Just like their human neighbors, wood rats like to collect shiny, pretty things. Most collections consist of things like pebbles and bottle caps, but there are reports of woodrats with stashes of everything from silver teaspoons to diamond rings.

Although wood rats often form colonies, and some wood rats will tolerate squatters—including mice, individuals appear to value their privacy. Each animal lives alone in its own apartment, except during breeding season. Stickhouses are often passed from one generation to the next sometimes for hundreds of generations. Humans aren't the only species on the planet who value the concept of home as castle.

The dusty-footed woodrat is a true California native and an important part of the local ecology. Life is tough for this little animal—it's on the menu for coyotes, bob cats, badgers, weasels, and especially owls. It's also a frequent victim of rodenticide poisoning, despite the fact it doesn't pose a threat to humans. If a wood rat takes up residence in an attic or other place where large piles of twigs are unwelcome, excluding the animal by sealing up any access points usually works to discourage it from returning. If not, snap traps are effective and more humane than poison for the wood rat and the animals that depend on it for food. 

Wednesday, November 13, 2013

The Last Butterfly of Autumn

November is monarch season in Malibu, frail orange and black wings flutter everywhere, long distance travelers pausing on an impossible journey to rest in garden refuges or roost among the eucalyptus trees, looking like flame-colored autumn leaves.

We were surprised all the same to find a monarch chrysalis hidden in the garden. The enterprising caterpillar traveled more than 20 feet from its milkweed plant to spin its chrysalis in a safe place, out of sight among the African daisies that line our driveway.

A cleverly hidden monarch chrysalis, ready to hatch.

The newly hatched butterfly unfolds and dries its wings, preparing for flight.

The empty chrysalis is almost transparent, and far too small to hold a butterfly. 

The new butterfly unfolds and is ready to take flight. It's frail wings will carry it all the way to Mexico. 

Sunday, November 10, 2013

Sea Lion Update

Here's a link to an article on the sea lion shootings that I wrote for the Malibu Surfside News. There are no leads in the case, and there are unlikely to be any, at this point.

Saturday, November 9, 2013

Spiny Lobsters v Crab Monsters at Leo Carrillo Beach

A lobster diver carries his prize ashore in a hoop net at Leo Carrillo, unaware that the famous beach is also home to filmmaker Roger Corman's monstrous Crab Monster, a creature that would happily dine on divers, given the opportunity. Photo © 2013 Suzanne Guldimann
All summer long, California spiny lobster carapaces wash up on the beach along Malibu, as the lobsters shed their old exoskeleton and grow new, larger shells. Research indicates that these slow-growing arthropods require seven years to reach "legal" harvesting size. They're off limits to humans during the summer months but one of the sure signs that autumn has arrived is the sight of  floats materializing along shallow rocky stretches up and down the Malibu coast like mushrooms after a rain.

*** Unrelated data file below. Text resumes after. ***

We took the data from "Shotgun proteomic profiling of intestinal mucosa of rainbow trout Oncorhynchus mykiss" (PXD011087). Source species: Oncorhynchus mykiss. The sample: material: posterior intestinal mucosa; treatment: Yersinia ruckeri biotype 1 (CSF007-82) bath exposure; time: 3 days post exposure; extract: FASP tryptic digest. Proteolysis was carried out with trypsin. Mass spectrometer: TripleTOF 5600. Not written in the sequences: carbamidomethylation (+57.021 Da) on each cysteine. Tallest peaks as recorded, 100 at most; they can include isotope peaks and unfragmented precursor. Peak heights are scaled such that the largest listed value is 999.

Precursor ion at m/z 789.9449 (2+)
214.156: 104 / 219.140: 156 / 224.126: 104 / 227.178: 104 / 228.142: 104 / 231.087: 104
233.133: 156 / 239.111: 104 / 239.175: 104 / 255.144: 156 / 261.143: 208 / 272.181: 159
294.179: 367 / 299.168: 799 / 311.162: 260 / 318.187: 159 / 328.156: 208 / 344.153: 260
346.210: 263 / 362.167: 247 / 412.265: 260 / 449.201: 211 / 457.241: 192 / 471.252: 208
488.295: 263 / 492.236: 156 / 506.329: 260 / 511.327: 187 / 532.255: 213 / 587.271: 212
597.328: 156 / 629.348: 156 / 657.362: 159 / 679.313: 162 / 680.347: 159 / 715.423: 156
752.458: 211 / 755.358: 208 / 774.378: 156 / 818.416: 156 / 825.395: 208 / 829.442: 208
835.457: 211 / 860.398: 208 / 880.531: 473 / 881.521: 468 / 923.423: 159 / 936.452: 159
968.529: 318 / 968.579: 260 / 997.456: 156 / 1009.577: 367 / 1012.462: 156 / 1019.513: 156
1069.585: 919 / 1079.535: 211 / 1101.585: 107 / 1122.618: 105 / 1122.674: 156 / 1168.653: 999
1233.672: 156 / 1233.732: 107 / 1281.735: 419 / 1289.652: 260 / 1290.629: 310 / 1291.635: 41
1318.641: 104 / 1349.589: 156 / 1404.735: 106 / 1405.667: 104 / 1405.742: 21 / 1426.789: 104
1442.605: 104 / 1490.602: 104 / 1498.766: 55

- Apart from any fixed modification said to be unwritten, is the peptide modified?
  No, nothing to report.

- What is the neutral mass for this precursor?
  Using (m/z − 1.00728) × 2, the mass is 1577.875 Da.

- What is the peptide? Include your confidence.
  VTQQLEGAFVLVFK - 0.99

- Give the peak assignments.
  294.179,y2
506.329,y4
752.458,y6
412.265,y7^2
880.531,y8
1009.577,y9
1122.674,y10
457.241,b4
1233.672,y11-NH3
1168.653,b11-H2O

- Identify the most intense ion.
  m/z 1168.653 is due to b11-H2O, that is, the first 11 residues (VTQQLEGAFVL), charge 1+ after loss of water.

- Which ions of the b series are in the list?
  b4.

Lobster season got underway in Southern California on Sept. 28 this year. There were so many floats in the water at Deer Creek during the first week that its a marvel there were enough lobsters to go around.  The commercial fishers aren't the only ones dreaming of lobster. Divers equipped with lobster hoop nets are a common sight at beaches like Leo Carrillo and Nicholas. Spiny lobsters may be taken only with the nets or by hand. 

Anyone diving or fishing for lobsters must have a valid California fishing license, a special spiny lobster report card and a measuring gauge to make sure their lobsters are legal size. According to the California Department of Fish and Wildlife, "Daily bag and possession limits are seven lobsters per person and each lobster must measure a minimum of three and one-fourth inches, measured in a straight line on the mid-line of the back."

Longtime residents say that lobsters aren't as big or as numerous as they used to be—anecdotal evidence relates stories of flocks of eight-pound giant lobsters at Point Dume—today 1.5-2 pounds is typical. While recreational divers may anticipate dining on lobster tail—spiny lobsters don't have big claws like their Maine cousins, most of the commercial catch is shipped to Asia, according to the DFW, which estimate that 695,000 pounds (316 metric tons) were caught during the 2009-10 and 2010-11 seasons.

Commercial fishing peaked in the 1950s, and the DFW is in the process of developing a management plan for the fishery, which has been  plaguing with issues like "short stock" —lobsters that are too small and are taken illegally, and traps that are illegally wired shut, so undersized lobsters and other bycatch can't get out. 

Humans aren't the only ones with a taste for lobster, sheepshead, sharks, and octopus all pray on lobster. They are also a favorite food of the California sea otter, and with the sea otter missing from so much of its former range, the spiny lobster has reportedly taken over an important ecological role from its former predator: keeping the sea urchin population in check, which helps to maintain the health of the kelp forest.

 More information is available at